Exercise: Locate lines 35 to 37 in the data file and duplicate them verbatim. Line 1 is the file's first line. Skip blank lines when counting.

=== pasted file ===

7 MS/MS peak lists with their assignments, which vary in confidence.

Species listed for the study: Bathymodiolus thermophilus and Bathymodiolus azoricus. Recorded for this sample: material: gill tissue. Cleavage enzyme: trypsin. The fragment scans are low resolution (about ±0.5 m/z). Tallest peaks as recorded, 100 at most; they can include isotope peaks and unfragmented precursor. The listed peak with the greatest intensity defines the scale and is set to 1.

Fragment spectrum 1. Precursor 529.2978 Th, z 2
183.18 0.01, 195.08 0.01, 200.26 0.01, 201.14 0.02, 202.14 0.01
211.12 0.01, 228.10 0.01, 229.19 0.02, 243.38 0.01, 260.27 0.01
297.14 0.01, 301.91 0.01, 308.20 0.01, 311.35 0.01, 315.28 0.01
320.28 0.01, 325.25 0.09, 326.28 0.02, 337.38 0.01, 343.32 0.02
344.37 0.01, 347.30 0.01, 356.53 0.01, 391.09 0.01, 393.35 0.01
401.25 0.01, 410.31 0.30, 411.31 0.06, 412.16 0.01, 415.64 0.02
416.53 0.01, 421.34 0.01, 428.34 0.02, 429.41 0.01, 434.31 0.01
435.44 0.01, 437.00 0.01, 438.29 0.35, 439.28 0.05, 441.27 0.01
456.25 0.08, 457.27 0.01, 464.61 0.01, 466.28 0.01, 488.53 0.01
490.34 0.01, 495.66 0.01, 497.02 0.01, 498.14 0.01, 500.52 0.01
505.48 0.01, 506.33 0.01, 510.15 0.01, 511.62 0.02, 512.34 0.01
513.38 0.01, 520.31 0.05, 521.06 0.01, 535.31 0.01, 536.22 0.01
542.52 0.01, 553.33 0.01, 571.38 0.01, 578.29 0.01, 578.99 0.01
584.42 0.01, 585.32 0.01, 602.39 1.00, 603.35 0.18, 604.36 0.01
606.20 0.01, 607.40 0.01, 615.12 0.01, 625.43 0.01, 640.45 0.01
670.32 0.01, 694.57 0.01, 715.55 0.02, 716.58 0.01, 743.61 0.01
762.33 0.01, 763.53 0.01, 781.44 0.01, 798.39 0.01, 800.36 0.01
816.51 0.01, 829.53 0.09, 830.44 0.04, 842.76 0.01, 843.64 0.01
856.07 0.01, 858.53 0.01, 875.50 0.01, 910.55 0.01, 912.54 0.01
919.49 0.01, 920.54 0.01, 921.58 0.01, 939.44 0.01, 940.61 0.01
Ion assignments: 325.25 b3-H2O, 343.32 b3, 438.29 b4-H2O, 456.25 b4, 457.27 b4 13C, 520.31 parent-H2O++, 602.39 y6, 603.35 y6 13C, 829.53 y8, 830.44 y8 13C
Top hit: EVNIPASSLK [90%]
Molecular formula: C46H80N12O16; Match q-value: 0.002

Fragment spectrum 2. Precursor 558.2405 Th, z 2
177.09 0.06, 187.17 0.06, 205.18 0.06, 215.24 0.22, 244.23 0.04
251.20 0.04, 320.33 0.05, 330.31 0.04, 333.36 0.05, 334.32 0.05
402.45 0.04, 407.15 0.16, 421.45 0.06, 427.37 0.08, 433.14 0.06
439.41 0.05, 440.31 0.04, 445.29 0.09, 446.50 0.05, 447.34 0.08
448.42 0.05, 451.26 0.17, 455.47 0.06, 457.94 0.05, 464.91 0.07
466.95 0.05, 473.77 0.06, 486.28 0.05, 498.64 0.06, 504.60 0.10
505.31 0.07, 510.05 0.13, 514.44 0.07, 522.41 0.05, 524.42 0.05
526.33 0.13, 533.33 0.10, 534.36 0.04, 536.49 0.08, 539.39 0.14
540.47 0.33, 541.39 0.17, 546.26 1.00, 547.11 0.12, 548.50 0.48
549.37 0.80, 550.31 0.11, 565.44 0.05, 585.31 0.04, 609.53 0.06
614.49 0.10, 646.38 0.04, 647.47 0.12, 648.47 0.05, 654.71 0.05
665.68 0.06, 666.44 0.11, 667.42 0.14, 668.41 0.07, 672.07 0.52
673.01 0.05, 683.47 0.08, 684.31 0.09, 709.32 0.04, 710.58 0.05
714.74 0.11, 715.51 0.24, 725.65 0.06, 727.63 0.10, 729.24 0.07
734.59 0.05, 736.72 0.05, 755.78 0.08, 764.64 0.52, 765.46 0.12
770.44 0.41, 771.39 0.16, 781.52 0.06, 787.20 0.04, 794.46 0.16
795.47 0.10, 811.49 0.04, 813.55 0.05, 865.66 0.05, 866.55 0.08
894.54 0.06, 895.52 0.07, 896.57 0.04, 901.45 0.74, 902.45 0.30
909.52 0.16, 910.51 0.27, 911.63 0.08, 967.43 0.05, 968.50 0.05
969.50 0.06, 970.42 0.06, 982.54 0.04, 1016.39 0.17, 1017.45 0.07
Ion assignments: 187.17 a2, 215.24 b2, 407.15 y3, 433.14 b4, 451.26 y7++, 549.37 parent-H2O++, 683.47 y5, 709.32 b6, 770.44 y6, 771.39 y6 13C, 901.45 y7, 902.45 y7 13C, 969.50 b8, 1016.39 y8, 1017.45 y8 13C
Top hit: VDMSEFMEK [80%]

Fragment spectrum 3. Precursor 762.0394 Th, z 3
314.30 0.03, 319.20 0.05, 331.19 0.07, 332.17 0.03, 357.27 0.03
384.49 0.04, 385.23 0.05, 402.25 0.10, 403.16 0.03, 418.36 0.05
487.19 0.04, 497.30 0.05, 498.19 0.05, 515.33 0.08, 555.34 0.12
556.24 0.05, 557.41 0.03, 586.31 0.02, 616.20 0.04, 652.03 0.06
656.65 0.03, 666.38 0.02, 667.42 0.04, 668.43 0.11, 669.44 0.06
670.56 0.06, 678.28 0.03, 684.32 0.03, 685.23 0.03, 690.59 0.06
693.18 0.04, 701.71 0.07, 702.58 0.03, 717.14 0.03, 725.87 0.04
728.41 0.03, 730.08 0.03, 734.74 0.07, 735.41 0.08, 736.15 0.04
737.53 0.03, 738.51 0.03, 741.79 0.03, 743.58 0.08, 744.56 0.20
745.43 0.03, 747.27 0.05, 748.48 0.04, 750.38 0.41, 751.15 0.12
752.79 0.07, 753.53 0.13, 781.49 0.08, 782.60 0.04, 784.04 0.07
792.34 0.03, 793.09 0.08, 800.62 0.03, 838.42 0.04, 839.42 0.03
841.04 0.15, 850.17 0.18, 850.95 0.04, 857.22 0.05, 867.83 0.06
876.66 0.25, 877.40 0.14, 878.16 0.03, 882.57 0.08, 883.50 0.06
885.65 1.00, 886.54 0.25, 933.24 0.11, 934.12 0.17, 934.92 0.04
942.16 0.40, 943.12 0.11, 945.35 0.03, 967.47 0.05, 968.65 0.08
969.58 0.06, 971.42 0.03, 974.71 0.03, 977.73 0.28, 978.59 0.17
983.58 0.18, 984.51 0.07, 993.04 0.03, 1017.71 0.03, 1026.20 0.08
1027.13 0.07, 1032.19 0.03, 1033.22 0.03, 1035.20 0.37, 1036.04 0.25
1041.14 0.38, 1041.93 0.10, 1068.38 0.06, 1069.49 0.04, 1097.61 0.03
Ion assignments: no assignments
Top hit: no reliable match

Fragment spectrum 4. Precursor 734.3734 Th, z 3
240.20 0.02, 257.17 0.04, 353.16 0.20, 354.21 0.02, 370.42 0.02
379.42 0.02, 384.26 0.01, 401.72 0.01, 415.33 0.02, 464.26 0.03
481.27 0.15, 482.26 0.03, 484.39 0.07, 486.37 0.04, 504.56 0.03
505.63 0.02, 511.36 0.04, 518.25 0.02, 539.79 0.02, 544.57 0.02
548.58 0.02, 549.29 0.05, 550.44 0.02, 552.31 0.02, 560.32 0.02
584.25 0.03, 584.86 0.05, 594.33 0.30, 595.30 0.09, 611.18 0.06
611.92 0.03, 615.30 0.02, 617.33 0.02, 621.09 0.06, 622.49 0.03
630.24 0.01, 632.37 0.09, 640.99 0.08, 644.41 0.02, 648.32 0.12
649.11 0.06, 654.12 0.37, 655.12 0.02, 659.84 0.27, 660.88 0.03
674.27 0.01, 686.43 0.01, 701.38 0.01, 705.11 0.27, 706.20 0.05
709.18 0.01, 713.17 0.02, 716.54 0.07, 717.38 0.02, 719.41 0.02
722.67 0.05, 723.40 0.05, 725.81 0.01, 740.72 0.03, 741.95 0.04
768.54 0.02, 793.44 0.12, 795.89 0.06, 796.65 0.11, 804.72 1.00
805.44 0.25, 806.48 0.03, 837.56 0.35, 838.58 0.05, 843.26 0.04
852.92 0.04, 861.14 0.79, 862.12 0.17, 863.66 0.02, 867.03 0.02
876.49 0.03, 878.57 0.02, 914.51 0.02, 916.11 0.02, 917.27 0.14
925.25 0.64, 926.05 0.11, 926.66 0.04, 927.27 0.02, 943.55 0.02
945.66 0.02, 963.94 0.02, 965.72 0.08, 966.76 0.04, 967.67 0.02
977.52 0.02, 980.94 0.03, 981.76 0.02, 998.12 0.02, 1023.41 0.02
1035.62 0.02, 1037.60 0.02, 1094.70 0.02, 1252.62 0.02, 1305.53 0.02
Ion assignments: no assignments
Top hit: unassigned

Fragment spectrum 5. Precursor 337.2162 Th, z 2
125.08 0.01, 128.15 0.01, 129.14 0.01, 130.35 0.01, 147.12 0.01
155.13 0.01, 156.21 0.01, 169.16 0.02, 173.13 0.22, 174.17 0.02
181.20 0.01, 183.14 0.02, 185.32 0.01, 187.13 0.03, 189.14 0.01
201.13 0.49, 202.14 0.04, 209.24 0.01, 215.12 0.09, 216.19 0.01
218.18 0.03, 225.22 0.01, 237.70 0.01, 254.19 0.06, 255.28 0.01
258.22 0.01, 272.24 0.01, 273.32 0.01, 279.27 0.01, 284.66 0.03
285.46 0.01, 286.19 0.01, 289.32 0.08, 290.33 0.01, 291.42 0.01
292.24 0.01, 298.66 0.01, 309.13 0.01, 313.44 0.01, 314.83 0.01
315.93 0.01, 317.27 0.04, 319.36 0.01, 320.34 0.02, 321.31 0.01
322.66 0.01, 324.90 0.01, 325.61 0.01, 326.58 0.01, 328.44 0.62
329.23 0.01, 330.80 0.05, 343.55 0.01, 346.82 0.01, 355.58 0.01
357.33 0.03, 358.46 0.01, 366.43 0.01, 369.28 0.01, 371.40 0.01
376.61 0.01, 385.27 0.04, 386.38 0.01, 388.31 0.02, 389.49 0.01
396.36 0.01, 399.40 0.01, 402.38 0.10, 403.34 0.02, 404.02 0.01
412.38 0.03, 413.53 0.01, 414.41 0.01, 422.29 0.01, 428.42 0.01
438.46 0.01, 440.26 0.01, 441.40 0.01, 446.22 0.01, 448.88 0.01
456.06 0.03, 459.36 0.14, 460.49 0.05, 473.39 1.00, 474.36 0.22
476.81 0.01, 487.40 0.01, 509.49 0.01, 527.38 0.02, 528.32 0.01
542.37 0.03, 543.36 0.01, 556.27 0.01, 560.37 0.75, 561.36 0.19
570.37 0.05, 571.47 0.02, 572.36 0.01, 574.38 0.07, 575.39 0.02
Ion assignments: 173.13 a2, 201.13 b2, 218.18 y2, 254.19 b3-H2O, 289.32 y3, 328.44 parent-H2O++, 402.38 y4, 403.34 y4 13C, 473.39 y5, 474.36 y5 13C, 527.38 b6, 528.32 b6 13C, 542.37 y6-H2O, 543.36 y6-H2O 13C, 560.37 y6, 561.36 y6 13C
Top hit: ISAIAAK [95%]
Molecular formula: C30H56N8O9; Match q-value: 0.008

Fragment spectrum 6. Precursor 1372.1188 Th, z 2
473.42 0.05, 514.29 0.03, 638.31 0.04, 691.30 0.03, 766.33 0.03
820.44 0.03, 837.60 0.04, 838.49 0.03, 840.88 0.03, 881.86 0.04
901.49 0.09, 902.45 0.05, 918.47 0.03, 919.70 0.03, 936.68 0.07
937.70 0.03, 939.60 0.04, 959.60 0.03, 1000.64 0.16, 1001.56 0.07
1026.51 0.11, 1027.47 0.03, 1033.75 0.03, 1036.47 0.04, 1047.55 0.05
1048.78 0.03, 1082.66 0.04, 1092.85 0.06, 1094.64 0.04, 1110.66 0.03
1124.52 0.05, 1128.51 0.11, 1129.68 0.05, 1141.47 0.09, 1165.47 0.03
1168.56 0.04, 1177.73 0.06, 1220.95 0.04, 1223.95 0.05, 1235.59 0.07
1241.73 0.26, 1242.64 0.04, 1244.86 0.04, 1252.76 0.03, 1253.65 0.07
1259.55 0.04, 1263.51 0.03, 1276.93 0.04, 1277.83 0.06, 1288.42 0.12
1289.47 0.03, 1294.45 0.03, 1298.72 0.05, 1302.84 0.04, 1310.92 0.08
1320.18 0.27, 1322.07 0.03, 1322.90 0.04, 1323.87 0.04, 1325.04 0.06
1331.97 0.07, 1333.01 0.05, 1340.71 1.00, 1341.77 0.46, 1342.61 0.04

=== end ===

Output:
526.33 0.13, 533.33 0.10, 534.36 0.04, 536.49 0.08, 539.39 0.14
540.47 0.33, 541.39 0.17, 546.26 1.00, 547.11 0.12, 548.50 0.48
549.37 0.80, 550.31 0.11, 565.44 0.05, 585.31 0.04, 609.53 0.06